Small farmers can grow their revenue streams by directly marketing their goods, according to Jennifer Werlin, University of Idaho Extension, Teton County, who presented “Cultivating Success Small Farm Webinar: Direct Marketing.”

Werlin said that it all begins with branding.

“This is your persona,” she said. “It starts with your goals, mission and vision. Developing this is integral to getting started and marketing.”

She said that farmers need to decide what products they sell or want to sell and to whom.

“Be authentic,” Werlin said. “You are your brand and your brand is you.”

She quoted a Cornell University research brief from 2014: “Most people do not really know why they buy what they buy, eat what they eat or do what they do.”

She added, “Most are not aware of their purchasing habits and buy on impulse.”

To tap into those impulses, it’s vital to follow consumer trends and test the waters before changing something big.

“Survey customers and talk with them about what they like,” Werlin said.

A big trend among consumers is knowing the source of their food and learning the back story of its source, for example. Authenticity and transparency strike a chord among discerning consumers.

Another trend is smaller serving sizes, ideal for people who live alone or who want food to eat on-the-go.

“Consider single-serving containers,” Werlin suggested. “More are health conscious. Are they looking for healthful foods and snacks? You can tweak things and get the most bang for your buck.”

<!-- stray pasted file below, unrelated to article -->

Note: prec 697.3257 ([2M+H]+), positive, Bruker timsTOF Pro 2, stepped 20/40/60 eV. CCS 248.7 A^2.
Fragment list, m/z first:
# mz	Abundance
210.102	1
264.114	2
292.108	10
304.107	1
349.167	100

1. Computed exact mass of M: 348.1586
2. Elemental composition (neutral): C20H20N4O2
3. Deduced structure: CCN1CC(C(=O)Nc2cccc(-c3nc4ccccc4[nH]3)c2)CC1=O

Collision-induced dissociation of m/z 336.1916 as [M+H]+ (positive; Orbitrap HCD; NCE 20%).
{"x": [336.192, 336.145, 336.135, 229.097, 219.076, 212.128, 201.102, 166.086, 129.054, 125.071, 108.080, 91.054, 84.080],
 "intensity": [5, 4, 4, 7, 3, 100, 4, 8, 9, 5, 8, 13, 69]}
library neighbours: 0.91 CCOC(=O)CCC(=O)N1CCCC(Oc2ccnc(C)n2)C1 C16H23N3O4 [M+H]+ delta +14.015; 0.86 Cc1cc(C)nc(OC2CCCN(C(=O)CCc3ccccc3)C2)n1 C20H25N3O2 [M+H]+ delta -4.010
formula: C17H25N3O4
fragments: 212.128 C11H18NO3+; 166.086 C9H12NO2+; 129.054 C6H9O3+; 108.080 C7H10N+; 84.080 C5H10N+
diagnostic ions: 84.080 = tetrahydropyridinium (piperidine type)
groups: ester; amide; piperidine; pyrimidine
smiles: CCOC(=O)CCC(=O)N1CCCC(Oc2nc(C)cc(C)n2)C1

She listed as direct marketing basics, be yourself, show up, cultivate relationships, create a brand, market presence, and online and social media presence.

“If you sell at a farmers market, you have to show up each week,” she said. Otherwise, farmers risk disappointing customers.

On the website, listing keywords integral to the brand and what consumers want can help ensure the website loads toward the top of search results.

Werlin said that food is more than “just” food. It can also provide entertainment, pleasure, local economic development, community building, reduced environmental impacts of consumption, link to past generations and stories.

Conveying these ideas is part of taking on the role of the direct seller. While marketing does bring a lot of additional responsibilities, Werlin said that it can also offer higher returns and keep the control in the hands of the grower.

“Evaluate what you have the capacity for and the desire to do,” Werlin said.

Farmers selling at farmers markets can help increase sales that take place through other venues such as farm stands, agritourism, community supported agriculture, sales to restaurants and web-based sales. Farmers markets can also provide an incubator for getting into direct sales and trying out new products.

“You can get a premium for your product if there’s demand,” Werlin said. “You can use the local food market trend. people want to know where their food is coming from.”

She urged farmers to avoid using their personal social media profiles, but to establish separate profiles for their businesses to provide consistent branding. Werlin recommends a Facebook page as well as Twitter, Instagram, Pinterest and blogging.

“Google likes blogging,” Werlin said. “It raises your listing in searches with new content and keywords.”

As helpful as online media may be, farmers don’t have oodles of free time to add another chore to the to-do list. That’s why Werlin recommends, which can post across several platforms at once.

Selling wholesale versus selling directly often requires different skill sets.

“If you have a farm and you don’t like to deal with people, hire it out or bring on a partner who likes this,” Werlin said.

Deborah Jeanne Sergeant is a freelance writer in central New York. Email her at